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Why Obamacare Survived

Summary:
CAMBRIDGE – Since the United States’ Affordable Care Act (ACA) – or “Obamacare” – was enacted in 2010, Republicans have been promising to “repeal and replace” it. When the 2016 presidential and congressional elections delivered all three branches of the US government to the party, the time to fulfill that promise seemed to have arrived. Yet the anti-Obamacare crusade has just been dealt a crushing blow, owing to the refusal of some Republican senators to vote for the replacement legislation. Republicans blame their failure on the Democrats’ refusal to cooperate. But why should the Democrats help to dismantle their biggest legislative achievement of the last decade (if not longer)? The major flaws in Obamacare are not, as has been argued, unintended consequences of a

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CAMBRIDGE – Since the United States’ Affordable Care Act (ACA) – or “Obamacare” – was enacted in 2010, Republicans have been promising to “repeal and replace” it. When the 2016 presidential and congressional elections delivered all three branches of the US government to the party, the time to fulfill that promise seemed to have arrived. Yet the anti-Obamacare crusade has just been dealt a crushing blow, owing to the refusal of some Republican senators to vote for the replacement legislation.

Republicans blame their failure on the Democrats’ refusal to cooperate. But why should the Democrats help to dismantle their biggest legislative achievement of the last decade (if not longer)? The major flaws in Obamacare are not, as has been argued, unintended consequences of a poorly designed policy, which thus must be replaced; instead, they stem from Republican demands.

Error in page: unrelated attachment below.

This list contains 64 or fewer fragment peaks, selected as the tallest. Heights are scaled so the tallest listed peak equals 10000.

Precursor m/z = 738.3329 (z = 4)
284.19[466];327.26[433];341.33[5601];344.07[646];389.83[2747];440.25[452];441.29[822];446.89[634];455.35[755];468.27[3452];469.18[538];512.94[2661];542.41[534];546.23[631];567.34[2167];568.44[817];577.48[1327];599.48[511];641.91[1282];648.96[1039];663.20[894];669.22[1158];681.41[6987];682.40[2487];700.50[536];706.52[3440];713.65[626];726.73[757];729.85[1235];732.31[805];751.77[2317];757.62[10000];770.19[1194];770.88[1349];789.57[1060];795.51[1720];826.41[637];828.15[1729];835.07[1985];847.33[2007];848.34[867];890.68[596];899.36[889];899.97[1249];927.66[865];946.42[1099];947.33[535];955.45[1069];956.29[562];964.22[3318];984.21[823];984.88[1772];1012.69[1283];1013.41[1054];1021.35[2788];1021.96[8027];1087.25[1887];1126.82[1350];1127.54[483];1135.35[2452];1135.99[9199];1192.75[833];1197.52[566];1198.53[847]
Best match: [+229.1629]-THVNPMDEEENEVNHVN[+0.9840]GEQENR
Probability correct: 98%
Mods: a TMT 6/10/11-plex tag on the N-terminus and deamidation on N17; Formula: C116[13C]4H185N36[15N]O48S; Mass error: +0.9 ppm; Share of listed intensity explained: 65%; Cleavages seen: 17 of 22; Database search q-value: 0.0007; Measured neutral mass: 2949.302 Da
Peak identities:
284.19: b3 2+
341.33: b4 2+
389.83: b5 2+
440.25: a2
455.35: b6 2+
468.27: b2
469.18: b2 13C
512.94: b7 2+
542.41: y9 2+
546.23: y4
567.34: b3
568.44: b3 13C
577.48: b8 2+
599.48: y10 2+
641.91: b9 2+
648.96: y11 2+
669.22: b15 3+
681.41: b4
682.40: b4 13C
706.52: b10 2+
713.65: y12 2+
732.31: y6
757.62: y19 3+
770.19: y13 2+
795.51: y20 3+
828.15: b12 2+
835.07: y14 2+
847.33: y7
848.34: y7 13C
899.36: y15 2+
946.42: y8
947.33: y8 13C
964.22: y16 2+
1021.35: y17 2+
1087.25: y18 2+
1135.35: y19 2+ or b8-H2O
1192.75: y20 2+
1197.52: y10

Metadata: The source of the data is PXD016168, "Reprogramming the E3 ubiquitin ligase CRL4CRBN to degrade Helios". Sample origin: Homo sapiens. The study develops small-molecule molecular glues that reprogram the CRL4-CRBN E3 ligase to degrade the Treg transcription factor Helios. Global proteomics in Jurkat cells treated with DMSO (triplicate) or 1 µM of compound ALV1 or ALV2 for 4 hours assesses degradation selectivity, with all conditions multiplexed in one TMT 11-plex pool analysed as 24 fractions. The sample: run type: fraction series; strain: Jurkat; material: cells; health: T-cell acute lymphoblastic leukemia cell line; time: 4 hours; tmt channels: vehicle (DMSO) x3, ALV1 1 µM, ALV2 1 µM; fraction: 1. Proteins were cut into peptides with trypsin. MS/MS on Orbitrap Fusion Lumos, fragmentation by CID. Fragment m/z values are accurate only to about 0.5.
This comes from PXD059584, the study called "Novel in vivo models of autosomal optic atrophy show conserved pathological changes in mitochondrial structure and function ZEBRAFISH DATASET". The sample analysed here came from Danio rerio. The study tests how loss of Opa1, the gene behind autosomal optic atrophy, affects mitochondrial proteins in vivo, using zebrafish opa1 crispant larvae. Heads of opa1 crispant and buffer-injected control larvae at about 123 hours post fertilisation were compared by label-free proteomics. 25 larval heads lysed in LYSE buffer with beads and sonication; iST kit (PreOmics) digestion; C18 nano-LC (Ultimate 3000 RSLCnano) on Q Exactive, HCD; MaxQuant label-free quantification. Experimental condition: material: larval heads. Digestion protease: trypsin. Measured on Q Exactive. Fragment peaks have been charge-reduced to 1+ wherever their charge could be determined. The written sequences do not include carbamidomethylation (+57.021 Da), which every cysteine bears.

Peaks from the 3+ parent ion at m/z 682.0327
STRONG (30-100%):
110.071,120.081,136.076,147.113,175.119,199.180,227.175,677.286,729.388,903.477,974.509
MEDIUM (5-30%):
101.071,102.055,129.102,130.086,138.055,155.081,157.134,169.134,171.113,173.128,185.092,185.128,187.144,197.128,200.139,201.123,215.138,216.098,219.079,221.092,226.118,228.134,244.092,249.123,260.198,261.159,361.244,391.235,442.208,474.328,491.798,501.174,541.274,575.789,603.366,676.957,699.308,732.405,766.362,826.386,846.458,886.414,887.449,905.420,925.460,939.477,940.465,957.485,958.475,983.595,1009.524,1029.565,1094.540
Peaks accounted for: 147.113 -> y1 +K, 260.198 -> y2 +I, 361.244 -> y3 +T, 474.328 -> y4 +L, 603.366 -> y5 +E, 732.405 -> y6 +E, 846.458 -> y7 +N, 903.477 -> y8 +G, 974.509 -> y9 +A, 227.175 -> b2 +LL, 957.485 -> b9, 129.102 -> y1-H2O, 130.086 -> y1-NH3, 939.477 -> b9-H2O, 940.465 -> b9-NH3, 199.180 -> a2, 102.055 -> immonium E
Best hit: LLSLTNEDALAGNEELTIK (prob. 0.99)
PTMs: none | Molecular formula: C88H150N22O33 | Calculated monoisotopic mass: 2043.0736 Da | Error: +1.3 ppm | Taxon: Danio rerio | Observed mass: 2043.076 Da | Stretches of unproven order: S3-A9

In any case, Republicans have majorities in both houses of Congress, so they don’t actually need the Democrats’ support to pass legislation. Likewise, President Donald Trump’s unprecedented lack of experience and general incompetence cannot be at fault, as he isn’t indispensible to the repeal and replace process.

The truth is that the blame belongs squarely on the shoulders of congressional Republicans. Since 2010, they voted more than 50 times to repeal the ACA. Those votes may have been merely symbolic, given Obama’s veto power; nonetheless, the striking fact remains that the Republicans never bothered to try to formulate an alternative in the event that one of their own would one day become president.

In fact, they couldn’t formulate a workable alternative to Obamacare, because some within their ranks refuse to accept the basic laws of arithmetic. According to the estimates produced by the Congressional Budget Office, which has a very good track record, the Republicans’ proposed health-care legislation would have caused more than 20 million Americans to lose insurance coverage. But many Republicans continue to insist that they can somehow slash spending and eliminate rules and requirements, including the “individual mandate” (the requirement that all Americans have health insurance) that underpins Obamacare, without affecting current coverage levels.

Of course, there are Republicans who acknowledge the facts. Some support repeal and replace anyway: Senator Rand Paul of Kentucky, for example, is a relatively consistent libertarian who believes that the benefits of minimizing the government’s role in health care somehow outweigh the costs to lower- and middle-income working Americans. Others recognize that the costs are unacceptable – indeed, that is why the Republican-proposed replacement has just been rejected – but have been unable to put forward any credible alternative.

Logically, there should be a third group of moderate Republicans who acknowledge the arithmetic, find it unacceptable, and commit either to reforming Obamacare or developing some other realistic plan that can deliver better health insurance to more Americans. Unfortunately, there is nobody left in this category,...

Jeffrey Frankel
Jeffrey Frankel, a professor at Harvard University's Kennedy School of Government, previously served as a member of President Bill Clinton’s Council of Economic Advisers. He directs the Program in International Finance and Macroeconomics at the US National Bureau of Economic Research, where he is a member of the Business Cycle Dating Committee, the official US arbiter of recession and recovery.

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